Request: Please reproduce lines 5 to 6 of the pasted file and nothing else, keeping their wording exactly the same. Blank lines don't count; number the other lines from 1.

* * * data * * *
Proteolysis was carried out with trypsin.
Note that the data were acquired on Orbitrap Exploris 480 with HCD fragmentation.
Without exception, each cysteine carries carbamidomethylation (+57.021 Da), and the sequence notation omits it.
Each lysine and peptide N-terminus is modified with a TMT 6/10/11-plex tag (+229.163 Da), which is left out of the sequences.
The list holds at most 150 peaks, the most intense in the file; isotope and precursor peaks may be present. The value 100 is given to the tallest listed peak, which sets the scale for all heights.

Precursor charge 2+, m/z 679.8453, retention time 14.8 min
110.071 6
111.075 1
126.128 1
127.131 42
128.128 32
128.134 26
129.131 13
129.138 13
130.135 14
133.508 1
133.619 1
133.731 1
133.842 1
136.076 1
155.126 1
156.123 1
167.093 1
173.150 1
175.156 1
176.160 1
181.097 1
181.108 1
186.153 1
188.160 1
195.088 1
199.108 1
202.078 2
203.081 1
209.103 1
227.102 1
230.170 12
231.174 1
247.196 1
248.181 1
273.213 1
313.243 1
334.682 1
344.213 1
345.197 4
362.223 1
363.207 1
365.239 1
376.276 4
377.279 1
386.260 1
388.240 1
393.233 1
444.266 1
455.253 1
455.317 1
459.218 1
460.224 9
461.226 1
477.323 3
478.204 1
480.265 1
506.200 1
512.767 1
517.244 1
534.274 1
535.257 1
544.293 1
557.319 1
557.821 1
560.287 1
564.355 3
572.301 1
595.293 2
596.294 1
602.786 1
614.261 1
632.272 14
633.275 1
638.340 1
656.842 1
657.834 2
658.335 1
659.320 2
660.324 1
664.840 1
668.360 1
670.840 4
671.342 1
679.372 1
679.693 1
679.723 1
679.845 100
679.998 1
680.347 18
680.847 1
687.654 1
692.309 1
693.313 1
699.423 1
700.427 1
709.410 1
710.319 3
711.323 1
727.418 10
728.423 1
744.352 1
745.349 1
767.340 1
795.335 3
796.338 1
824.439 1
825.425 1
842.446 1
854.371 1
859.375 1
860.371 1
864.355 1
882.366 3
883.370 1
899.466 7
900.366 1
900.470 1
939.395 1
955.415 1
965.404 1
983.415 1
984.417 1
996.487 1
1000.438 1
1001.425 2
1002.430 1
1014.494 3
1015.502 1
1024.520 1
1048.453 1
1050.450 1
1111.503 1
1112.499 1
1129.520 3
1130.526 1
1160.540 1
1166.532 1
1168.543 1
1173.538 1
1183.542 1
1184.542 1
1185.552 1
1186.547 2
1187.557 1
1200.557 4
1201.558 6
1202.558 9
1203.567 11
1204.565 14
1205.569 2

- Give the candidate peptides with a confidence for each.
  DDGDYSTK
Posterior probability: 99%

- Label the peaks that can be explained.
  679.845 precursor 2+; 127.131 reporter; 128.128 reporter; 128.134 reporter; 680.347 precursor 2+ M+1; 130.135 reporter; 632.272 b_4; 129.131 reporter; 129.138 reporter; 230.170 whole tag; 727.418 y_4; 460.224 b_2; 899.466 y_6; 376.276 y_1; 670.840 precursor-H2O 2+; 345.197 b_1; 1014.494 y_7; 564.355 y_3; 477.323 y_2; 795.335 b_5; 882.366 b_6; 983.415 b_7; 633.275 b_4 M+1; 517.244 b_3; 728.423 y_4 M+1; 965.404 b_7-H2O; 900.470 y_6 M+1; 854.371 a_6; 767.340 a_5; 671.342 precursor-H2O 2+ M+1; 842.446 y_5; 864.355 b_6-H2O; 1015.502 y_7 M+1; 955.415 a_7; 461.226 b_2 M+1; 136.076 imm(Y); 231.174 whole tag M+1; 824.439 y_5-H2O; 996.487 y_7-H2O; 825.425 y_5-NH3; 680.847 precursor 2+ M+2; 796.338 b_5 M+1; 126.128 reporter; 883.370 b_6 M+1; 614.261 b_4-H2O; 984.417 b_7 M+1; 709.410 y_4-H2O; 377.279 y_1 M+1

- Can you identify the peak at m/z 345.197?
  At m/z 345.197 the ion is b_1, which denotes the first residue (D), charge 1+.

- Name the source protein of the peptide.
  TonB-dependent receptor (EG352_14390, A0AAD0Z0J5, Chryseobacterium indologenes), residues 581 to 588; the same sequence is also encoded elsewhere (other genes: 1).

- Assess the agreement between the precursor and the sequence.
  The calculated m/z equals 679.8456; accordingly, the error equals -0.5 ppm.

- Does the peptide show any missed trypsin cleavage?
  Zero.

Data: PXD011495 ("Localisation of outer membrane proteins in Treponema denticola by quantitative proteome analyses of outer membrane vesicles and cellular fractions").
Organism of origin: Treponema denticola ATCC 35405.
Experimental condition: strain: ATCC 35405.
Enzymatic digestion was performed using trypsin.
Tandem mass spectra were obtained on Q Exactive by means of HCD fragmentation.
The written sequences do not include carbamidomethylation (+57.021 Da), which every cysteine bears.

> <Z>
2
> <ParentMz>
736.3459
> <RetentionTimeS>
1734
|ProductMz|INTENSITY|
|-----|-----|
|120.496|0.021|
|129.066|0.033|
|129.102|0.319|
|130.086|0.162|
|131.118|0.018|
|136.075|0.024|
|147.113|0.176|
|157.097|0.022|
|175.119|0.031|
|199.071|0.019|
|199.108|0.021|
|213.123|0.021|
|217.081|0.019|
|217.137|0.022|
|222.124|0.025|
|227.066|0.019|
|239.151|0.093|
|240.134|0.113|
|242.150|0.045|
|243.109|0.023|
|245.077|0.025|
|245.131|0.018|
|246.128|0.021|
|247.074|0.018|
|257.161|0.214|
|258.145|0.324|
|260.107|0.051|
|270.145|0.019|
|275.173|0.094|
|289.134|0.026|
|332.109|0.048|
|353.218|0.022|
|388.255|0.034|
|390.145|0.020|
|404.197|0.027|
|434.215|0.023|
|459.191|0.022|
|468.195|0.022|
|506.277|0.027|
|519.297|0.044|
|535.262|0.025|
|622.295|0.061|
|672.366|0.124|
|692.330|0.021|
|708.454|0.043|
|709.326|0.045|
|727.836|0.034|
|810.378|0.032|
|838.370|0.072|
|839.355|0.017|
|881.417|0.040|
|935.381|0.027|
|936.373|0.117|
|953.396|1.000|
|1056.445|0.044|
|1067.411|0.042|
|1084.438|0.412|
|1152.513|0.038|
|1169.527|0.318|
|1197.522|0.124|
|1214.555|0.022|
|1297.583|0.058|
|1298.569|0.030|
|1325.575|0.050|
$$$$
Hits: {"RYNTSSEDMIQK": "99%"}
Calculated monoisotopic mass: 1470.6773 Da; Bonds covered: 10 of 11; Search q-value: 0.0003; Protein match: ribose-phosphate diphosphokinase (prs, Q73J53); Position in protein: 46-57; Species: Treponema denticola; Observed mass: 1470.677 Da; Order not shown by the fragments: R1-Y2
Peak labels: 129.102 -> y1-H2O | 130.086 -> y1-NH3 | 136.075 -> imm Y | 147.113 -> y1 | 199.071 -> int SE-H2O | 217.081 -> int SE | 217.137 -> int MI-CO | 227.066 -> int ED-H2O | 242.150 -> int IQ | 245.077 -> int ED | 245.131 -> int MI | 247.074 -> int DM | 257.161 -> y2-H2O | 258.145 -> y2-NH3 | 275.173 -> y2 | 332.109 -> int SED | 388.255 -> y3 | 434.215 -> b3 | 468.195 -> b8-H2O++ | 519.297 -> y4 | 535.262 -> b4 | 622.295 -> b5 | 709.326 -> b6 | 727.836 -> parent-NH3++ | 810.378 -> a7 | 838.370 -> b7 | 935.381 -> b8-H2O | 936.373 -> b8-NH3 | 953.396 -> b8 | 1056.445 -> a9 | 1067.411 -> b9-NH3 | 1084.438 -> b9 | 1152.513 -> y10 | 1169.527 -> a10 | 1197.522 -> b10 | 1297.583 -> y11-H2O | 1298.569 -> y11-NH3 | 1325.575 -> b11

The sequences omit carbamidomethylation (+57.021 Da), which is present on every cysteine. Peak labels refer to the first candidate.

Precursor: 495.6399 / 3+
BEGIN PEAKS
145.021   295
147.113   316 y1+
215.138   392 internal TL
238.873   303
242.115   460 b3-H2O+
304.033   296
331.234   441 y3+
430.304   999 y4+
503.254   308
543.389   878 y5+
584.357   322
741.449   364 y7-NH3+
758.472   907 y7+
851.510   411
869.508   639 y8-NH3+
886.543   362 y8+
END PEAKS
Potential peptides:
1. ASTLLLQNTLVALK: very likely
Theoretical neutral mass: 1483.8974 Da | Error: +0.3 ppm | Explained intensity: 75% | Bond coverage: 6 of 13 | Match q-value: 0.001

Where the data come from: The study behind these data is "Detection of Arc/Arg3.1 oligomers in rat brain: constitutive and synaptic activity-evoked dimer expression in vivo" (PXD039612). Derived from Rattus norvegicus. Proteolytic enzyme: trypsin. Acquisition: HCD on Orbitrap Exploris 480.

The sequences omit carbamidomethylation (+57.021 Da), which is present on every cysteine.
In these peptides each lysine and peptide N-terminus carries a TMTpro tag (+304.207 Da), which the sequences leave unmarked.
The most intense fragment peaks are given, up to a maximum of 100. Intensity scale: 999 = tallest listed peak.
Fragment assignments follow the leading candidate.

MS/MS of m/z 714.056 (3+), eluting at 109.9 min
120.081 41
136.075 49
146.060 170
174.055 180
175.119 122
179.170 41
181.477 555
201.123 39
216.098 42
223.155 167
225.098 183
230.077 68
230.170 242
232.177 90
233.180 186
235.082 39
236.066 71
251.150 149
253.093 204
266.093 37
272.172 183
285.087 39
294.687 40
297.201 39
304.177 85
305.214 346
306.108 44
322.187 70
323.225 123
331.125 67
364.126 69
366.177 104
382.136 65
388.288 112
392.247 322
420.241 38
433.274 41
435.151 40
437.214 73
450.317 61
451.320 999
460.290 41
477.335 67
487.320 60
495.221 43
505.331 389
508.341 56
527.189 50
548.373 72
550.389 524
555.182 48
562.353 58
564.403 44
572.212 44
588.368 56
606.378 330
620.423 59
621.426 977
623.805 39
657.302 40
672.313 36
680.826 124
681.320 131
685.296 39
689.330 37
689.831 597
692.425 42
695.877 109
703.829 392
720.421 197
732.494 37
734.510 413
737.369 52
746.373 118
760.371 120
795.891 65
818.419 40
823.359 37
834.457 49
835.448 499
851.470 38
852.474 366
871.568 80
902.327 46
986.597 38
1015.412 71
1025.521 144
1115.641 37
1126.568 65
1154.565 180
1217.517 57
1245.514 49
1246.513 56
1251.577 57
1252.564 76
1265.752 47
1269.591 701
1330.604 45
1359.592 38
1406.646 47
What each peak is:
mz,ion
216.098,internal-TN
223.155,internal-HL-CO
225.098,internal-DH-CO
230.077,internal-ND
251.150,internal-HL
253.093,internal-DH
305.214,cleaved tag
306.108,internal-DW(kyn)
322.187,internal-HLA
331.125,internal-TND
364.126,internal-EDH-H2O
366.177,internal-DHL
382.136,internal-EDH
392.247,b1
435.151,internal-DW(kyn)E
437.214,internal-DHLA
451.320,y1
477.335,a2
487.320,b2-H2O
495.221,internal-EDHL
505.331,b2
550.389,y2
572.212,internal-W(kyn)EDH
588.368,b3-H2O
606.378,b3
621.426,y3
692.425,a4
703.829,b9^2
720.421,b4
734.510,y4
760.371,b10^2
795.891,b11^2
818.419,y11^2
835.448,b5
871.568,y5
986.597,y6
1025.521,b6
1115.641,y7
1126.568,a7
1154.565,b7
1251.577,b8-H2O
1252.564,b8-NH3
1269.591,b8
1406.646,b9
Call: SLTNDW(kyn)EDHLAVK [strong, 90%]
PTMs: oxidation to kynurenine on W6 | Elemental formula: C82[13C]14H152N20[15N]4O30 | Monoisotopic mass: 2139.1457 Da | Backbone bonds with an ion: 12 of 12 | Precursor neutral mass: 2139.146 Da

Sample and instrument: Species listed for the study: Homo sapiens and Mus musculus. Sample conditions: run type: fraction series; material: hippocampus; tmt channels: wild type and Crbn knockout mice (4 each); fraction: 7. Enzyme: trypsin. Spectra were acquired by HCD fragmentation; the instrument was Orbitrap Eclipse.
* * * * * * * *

The list holds at most 150 peaks, the most intense in the file; isotope and precursor peaks may be present. The value 100 is given to the tallest listed peak, which sets the scale for all heights.

Precursor charge 2+, m/z 679.8453, retention time 14.8 min